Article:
I would say my crafting area is loosely divided into two sections – the inspirational side and the “getting down to business” side.
The inspirational side is nothing more than three Billy bookcases side by side (in front of some truly unfortunate wood paneling – le sigh!). The rightmost bookcase is filled with books and patterns, and is wide open for thumbing through and perusing. The left bookcase has yarns and fabrics, as well as glass doors to keep out the curious kitty.
The middle, narrow bookcase has spillover from both sides. On the top shelf we have some yarns and works in progress, the middle shelf has sewing patterns (the bin with the blue lid), and the lowest shelf has finished projects. It will get a glass door shortly, because if I were to increase my stash, the new additions would go there and would need kitty claw protection.
Other than notions, and partial balls of yarn and scraps of fabric (in other words, project leftovers), what you see is the entirety of my yarn and fabric stash. More than you expected, or less?
1a. Literary Inspiration
I admit that I definitely have a weakness for books, pamphlets, knitting magazines, and individual patterns. If I like it, I buy it, and ask questions later. So, I was a pleasantly surprised to see that all my literary crafting materials fit into a single small Billy bookcase, with room to grow!
For the first time since I started collecting knitting books four years ago, I was able to organize everything thematically. This is something I’ve always wanted to do, but never had the dedicated space to actually implement. Some books, of course, are not easily categorized, so I placed them based on how I intend to use them.
For example, Loop-d-Loop could have potentially joined the other baby books, but in my mind it’s much more of a pattern collection, with sweater patterns for the entire family and accessories all tossed together.
In contrast, if I were to knit a pattern from Knitting for Two, it would be one of the super cute baby sweaters or hats. So, this book is together with the other baby books, instead of women’s wear or pattern collections.
2. Getting down to business
And after perusing the books, pattern, yarns, and fabrics, it’s time to get down to business and actually make something, don’t you think?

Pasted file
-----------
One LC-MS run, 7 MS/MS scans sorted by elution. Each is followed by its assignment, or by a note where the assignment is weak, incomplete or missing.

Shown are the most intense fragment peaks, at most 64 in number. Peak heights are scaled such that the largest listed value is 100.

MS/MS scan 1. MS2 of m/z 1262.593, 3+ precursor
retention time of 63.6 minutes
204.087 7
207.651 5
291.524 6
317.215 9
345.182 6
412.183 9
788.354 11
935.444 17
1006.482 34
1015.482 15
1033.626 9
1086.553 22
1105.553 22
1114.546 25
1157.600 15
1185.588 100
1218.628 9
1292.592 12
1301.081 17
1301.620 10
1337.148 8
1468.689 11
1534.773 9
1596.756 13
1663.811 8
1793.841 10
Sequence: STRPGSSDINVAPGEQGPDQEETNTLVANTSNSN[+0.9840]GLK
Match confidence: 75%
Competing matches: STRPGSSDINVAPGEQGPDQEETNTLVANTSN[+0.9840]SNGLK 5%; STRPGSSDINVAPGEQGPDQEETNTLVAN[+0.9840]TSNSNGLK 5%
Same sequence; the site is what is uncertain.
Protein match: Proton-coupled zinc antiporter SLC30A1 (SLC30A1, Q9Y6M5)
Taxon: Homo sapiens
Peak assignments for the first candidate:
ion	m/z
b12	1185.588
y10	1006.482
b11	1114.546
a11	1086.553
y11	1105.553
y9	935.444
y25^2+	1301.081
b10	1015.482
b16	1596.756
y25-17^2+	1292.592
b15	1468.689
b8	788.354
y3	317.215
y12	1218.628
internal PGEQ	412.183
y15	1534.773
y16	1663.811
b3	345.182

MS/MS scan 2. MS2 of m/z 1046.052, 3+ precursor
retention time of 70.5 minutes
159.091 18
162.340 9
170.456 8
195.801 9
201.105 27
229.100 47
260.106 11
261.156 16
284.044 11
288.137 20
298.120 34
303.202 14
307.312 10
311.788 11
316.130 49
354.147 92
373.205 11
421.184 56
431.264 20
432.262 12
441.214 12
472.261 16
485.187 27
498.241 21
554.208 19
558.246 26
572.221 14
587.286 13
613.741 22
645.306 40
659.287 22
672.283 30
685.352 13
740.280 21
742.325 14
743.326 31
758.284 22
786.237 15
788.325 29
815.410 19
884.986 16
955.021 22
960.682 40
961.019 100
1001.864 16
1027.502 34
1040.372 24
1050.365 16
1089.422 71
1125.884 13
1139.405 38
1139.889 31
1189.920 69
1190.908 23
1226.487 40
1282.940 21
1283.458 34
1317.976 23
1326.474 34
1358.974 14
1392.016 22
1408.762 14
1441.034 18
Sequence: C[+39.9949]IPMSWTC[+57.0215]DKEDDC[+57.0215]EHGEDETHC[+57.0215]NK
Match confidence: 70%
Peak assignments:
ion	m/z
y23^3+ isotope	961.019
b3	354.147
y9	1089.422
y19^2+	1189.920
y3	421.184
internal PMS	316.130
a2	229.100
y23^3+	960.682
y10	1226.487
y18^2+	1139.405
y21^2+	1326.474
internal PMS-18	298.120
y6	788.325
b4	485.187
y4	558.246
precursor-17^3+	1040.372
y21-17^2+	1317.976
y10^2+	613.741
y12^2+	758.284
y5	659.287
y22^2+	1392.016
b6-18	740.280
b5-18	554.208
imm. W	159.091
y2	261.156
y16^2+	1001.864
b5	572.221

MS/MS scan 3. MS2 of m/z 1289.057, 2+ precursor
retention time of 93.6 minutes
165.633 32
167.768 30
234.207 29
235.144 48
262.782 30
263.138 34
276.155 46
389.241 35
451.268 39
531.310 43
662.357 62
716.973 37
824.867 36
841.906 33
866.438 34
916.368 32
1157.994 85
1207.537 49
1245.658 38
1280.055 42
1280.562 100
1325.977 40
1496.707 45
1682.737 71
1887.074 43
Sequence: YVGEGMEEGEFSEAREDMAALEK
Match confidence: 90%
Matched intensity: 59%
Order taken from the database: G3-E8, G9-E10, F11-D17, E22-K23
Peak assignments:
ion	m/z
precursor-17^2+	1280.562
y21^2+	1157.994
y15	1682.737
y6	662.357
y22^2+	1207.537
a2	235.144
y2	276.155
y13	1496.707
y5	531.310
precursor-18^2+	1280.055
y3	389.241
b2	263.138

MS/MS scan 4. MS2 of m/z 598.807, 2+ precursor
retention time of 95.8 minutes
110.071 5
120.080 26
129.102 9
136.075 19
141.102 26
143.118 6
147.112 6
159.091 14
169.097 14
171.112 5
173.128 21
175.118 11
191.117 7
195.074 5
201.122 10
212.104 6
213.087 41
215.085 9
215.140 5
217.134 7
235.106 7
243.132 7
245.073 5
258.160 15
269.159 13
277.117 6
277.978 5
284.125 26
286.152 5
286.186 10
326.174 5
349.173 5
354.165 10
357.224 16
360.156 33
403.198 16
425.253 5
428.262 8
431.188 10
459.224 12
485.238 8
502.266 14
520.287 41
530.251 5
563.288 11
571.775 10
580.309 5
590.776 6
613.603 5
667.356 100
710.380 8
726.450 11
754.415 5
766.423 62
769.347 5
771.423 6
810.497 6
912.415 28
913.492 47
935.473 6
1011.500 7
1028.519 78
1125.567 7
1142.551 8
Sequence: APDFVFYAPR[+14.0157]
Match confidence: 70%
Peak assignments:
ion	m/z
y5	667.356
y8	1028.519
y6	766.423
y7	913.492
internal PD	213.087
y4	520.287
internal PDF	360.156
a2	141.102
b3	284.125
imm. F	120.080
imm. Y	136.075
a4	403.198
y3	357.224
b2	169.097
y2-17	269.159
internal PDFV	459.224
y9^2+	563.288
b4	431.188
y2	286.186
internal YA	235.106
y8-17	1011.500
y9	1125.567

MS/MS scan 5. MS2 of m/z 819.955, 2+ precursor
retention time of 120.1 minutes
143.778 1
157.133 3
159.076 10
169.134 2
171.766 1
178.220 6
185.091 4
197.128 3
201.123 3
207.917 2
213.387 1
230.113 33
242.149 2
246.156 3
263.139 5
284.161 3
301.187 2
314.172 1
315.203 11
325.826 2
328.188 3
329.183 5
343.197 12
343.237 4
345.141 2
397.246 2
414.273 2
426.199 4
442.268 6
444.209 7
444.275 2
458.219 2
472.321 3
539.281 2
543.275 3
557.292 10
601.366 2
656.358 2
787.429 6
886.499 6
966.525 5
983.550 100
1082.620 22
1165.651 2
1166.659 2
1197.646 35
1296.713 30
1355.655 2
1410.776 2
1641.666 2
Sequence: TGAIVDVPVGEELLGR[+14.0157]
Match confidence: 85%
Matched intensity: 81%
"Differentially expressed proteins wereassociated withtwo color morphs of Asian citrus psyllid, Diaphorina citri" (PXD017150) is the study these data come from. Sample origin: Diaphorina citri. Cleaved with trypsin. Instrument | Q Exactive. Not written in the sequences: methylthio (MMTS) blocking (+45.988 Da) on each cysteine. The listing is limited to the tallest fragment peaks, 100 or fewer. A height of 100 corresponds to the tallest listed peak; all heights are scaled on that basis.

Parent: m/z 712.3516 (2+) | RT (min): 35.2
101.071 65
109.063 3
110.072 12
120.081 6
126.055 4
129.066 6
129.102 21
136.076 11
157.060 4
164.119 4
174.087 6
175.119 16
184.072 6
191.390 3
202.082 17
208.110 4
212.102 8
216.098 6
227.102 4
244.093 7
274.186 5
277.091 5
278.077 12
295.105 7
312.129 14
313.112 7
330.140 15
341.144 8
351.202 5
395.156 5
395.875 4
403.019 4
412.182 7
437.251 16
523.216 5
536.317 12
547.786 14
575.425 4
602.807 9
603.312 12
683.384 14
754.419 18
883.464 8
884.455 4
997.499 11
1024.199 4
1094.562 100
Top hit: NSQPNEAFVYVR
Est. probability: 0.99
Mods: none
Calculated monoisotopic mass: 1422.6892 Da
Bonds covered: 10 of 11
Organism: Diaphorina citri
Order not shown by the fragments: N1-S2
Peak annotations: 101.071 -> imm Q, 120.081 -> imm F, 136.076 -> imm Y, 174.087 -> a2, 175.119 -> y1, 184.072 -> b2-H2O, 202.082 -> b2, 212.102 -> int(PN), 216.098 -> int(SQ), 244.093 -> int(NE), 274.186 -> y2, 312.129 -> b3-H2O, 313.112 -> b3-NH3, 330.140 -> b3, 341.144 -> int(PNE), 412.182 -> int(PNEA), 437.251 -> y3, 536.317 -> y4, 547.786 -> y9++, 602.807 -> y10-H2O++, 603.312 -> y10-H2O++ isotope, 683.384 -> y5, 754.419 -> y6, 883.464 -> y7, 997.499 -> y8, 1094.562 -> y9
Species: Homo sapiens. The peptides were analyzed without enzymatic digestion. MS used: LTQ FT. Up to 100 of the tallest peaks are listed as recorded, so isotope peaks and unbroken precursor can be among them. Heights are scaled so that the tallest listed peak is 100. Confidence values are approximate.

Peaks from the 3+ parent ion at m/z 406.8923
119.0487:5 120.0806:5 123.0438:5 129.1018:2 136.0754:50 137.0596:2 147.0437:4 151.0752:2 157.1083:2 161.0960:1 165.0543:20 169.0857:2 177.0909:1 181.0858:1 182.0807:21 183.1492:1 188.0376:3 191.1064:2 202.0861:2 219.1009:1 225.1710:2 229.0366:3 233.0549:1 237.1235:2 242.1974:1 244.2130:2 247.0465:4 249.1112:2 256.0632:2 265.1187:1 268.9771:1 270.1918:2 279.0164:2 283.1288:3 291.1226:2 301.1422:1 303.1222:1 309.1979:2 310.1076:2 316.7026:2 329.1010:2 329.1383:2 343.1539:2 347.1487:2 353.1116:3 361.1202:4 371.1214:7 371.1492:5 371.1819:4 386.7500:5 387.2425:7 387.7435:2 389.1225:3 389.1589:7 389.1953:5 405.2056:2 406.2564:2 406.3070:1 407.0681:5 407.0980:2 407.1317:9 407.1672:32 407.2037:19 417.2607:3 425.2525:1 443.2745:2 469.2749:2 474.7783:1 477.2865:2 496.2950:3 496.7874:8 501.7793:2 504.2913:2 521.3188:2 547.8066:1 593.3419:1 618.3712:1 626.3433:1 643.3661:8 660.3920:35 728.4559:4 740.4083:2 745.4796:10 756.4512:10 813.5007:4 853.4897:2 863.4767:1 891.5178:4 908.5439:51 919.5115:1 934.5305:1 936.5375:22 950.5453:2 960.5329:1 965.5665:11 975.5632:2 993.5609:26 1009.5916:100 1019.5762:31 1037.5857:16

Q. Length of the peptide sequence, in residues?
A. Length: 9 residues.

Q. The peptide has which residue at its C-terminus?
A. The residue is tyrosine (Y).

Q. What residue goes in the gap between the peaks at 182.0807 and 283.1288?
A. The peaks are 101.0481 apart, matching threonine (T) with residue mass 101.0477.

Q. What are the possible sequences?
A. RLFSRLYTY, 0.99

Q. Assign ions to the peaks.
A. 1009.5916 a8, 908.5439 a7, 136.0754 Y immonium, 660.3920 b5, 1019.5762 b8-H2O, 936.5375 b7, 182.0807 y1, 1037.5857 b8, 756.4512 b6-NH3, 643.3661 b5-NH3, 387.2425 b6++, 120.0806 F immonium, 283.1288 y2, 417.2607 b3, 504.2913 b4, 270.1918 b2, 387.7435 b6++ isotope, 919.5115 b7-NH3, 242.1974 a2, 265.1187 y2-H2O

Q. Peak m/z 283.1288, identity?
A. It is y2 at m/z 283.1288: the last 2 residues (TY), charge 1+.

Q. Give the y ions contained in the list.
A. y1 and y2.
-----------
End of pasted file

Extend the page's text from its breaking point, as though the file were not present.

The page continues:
My crafting corner. It took a long time to get to a point where I’m able to dedicate a part of my living space specifically to crafting. One day it may be a room, but for now a corner is more than sufficient.
Just a few things visible here: in the foreground is a counter-height table (that we found on the street – am I allowed to admit that?). I think it was meant for the kitchen, but the height is perfect for standing and working at it, be it cutting, tracing, pinning, typing, whatever. The tabletop fits my Olfa 36″ x 24″ rotary mat perfectly!
As we look to the right, next we have a very simple floor lamp from Staples, with a 3-way light bulb and an Ott-Lite bulb in the gooseneck arm. In the corner are three plastic bins with notions and small odds and ends that wouldn’t work very well in the bookcases.
And straight ahead is my sewing table, topped with my stimulus Bernina! It’s the one I picked out back in March. I actually purchased it from Walmart.com shortly thereafter, while I was still living in my 386-square foot closet-masquerading-as-an-apartment. To say it was “in the way” is a serious understatement. But not any more! Check it out:
I won’t go through all the little knick knacks contained within, but I will point out the items which have made a serious improvement in the areas of comfort, ergonomics, and/or organization.
First, notice the red pouch hanging off the table’s edge. This is a catch-all for snipped threads and other small garbage; I picked it up at the New Hampshire Sheep & Wool Festival. The base is weighed down with what feels like beans or peas, and it has a swatch of slip-resistant shelf lining stitched to the bottom. The pouch itself has a wooden or plastic ring inserted at the opening so it keeps its shape and stays open. Brilliantly designed, and supremely functional.
I keep my bobbins and sewing machine notions on the shelves hiding behind the red pouch.
A simple box for the old Singer bobbins, and a fancy ring for the new Bernina bobbins. Feet for the machines and Schmetz sewing needles, just the basics.
Next, below the pouch, you’ll see three flat plastic bins on their sides.
These three ArtBins, purchased at Joann.com, are still works in progress – mostly empty as I figure out the best way to store and organize my sewing notions. My favorite is of course the large thread box – so colorful and convenient!
In the plastic bins attached to the door of the table I keep the essentials – the things I take out each and every time I sew.
My tape measure, scissors, rotary cutter, needles, pencils, hemming gauge: they are all tucked inside the long and narrow bin. My Grabbit pin cushion, inside a protective Tupperware-style container, is also nearby.
At this point I’ve exhausted all the “filler” topics, like complaining about moving, the lack of internet connectivity, my cold, the kitty, new furniture, and the parade of every plastic bin sold at Joann’s. I guess I’m going to have to show you some progress next time, won’t I?!?0 likes